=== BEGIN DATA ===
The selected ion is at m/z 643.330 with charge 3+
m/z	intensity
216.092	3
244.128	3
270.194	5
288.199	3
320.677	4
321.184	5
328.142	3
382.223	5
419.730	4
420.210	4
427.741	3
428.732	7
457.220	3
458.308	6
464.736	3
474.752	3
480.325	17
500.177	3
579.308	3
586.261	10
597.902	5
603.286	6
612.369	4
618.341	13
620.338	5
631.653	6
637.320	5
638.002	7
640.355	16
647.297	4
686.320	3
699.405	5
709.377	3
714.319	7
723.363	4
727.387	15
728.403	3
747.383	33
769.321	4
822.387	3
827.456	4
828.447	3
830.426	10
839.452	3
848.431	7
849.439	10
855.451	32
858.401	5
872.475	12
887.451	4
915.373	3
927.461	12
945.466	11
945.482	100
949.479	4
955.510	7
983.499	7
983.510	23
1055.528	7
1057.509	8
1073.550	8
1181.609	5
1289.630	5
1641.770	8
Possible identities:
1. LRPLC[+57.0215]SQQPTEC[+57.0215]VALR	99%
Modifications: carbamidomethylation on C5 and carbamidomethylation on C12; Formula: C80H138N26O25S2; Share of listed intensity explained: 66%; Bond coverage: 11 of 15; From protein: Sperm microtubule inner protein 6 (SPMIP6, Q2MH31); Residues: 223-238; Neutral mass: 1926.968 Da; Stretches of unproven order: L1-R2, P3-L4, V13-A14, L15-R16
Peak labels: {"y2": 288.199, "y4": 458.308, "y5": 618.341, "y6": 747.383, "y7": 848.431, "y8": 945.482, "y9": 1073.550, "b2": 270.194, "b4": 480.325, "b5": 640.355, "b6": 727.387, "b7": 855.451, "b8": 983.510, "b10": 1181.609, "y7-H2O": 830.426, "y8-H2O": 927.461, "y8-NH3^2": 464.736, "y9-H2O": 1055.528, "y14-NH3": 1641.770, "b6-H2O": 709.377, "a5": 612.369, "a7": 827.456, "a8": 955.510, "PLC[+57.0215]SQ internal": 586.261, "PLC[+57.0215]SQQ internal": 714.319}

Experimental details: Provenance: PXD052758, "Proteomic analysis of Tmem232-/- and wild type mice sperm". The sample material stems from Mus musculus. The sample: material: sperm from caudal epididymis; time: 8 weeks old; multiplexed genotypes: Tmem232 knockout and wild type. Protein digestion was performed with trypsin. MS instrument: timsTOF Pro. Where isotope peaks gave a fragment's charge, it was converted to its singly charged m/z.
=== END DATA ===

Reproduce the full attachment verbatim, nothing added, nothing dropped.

The selected ion is at m/z 643.330 with charge 3+
m/z	intensity
216.092	3
244.128	3
270.194	5
288.199	3
320.677	4
321.184	5
328.142	3
382.223	5
419.730	4
420.210	4
427.741	3
428.732	7
457.220	3
458.308	6
464.736	3
474.752	3
480.325	17
500.177	3
579.308	3
586.261	10
597.902	5
603.286	6
612.369	4
618.341	13
620.338	5
631.653	6
637.320	5
638.002	7
640.355	16
647.297	4
686.320	3
699.405	5
709.377	3
714.319	7
723.363	4
727.387	15
728.403	3
747.383	33
769.321	4
822.387	3
827.456	4
828.447	3
830.426	10
839.452	3
848.431	7
849.439	10
855.451	32
858.401	5
872.475	12
887.451	4
915.373	3
927.461	12
945.466	11
945.482	100
949.479	4
955.510	7
983.499	7
983.510	23
1055.528	7
1057.509	8
1073.550	8
1181.609	5
1289.630	5
1641.770	8
Possible identities:
1. LRPLC[+57.0215]SQQPTEC[+57.0215]VALR	99%
Modifications: carbamidomethylation on C5 and carbamidomethylation on C12; Formula: C80H138N26O25S2; Share of listed intensity explained: 66%; Bond coverage: 11 of 15; From protein: Sperm microtubule inner protein 6 (SPMIP6, Q2MH31); Residues: 223-238; Neutral mass: 1926.968 Da; Stretches of unproven order: L1-R2, P3-L4, V13-A14, L15-R16
Peak labels: {"y2": 288.199, "y4": 458.308, "y5": 618.341, "y6": 747.383, "y7": 848.431, "y8": 945.482, "y9": 1073.550, "b2": 270.194, "b4": 480.325, "b5": 640.355, "b6": 727.387, "b7": 855.451, "b8": 983.510, "b10": 1181.609, "y7-H2O": 830.426, "y8-H2O": 927.461, "y8-NH3^2": 464.736, "y9-H2O": 1055.528, "y14-NH3": 1641.770, "b6-H2O": 709.377, "a5": 612.369, "a7": 827.456, "a8": 955.510, "PLC[+57.0215]SQ internal": 586.261, "PLC[+57.0215]SQQ internal": 714.319}

Experimental details: Provenance: PXD052758, "Proteomic analysis of Tmem232-/- and wild type mice sperm". The sample material stems from Mus musculus. The sample: material: sperm from caudal epididymis; time: 8 weeks old; multiplexed genotypes: Tmem232 knockout and wild type. Protein digestion was performed with trypsin. MS instrument: timsTOF Pro. Where isotope peaks gave a fragment's charge, it was converted to its singly charged m/z.